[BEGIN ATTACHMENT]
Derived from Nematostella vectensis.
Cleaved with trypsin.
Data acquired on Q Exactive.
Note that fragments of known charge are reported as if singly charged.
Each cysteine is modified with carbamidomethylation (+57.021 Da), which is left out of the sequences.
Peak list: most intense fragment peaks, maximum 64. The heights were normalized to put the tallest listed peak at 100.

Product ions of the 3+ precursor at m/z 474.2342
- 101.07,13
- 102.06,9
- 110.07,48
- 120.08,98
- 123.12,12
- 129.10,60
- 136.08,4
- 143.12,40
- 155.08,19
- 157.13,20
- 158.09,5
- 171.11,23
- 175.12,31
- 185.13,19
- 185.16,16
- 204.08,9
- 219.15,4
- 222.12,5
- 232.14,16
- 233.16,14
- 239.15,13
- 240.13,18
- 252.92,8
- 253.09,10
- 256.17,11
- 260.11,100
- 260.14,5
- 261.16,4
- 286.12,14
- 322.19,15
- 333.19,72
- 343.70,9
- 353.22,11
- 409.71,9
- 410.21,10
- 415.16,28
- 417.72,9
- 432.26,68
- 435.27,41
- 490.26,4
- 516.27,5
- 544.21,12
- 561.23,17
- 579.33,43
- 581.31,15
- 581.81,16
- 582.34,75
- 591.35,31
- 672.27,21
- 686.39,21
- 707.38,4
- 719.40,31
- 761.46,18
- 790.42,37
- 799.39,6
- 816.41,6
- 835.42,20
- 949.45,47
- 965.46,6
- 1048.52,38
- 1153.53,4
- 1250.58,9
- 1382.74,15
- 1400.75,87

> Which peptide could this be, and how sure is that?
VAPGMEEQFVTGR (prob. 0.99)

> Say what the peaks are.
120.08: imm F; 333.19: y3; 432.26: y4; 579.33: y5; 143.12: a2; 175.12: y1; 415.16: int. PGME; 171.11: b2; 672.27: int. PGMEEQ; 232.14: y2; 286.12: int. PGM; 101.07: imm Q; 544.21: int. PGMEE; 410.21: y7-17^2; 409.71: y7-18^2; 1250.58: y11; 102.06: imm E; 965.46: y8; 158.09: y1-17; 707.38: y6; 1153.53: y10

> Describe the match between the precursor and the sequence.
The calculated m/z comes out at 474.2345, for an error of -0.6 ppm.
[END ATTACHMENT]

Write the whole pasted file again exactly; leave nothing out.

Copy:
Derived from Nematostella vectensis.
Cleaved with trypsin.
Data acquired on Q Exactive.
Note that fragments of known charge are reported as if singly charged.
Each cysteine is modified with carbamidomethylation (+57.021 Da), which is left out of the sequences.
Peak list: most intense fragment peaks, maximum 64. The heights were normalized to put the tallest listed peak at 100.

Product ions of the 3+ precursor at m/z 474.2342
- 101.07,13
- 102.06,9
- 110.07,48
- 120.08,98
- 123.12,12
- 129.10,60
- 136.08,4
- 143.12,40
- 155.08,19
- 157.13,20
- 158.09,5
- 171.11,23
- 175.12,31
- 185.13,19
- 185.16,16
- 204.08,9
- 219.15,4
- 222.12,5
- 232.14,16
- 233.16,14
- 239.15,13
- 240.13,18
- 252.92,8
- 253.09,10
- 256.17,11
- 260.11,100
- 260.14,5
- 261.16,4
- 286.12,14
- 322.19,15
- 333.19,72
- 343.70,9
- 353.22,11
- 409.71,9
- 410.21,10
- 415.16,28
- 417.72,9
- 432.26,68
- 435.27,41
- 490.26,4
- 516.27,5
- 544.21,12
- 561.23,17
- 579.33,43
- 581.31,15
- 581.81,16
- 582.34,75
- 591.35,31
- 672.27,21
- 686.39,21
- 707.38,4
- 719.40,31
- 761.46,18
- 790.42,37
- 799.39,6
- 816.41,6
- 835.42,20
- 949.45,47
- 965.46,6
- 1048.52,38
- 1153.53,4
- 1250.58,9
- 1382.74,15
- 1400.75,87

> Which peptide could this be, and how sure is that?
VAPGMEEQFVTGR (prob. 0.99)

> Say what the peaks are.
120.08: imm F; 333.19: y3; 432.26: y4; 579.33: y5; 143.12: a2; 175.12: y1; 415.16: int. PGME; 171.11: b2; 672.27: int. PGMEEQ; 232.14: y2; 286.12: int. PGM; 101.07: imm Q; 544.21: int. PGMEE; 410.21: y7-17^2; 409.71: y7-18^2; 1250.58: y11; 102.06: imm E; 965.46: y8; 158.09: y1-17; 707.38: y6; 1153.53: y10

> Describe the match between the precursor and the sequence.
The calculated m/z comes out at 474.2345, for an error of -0.6 ppm.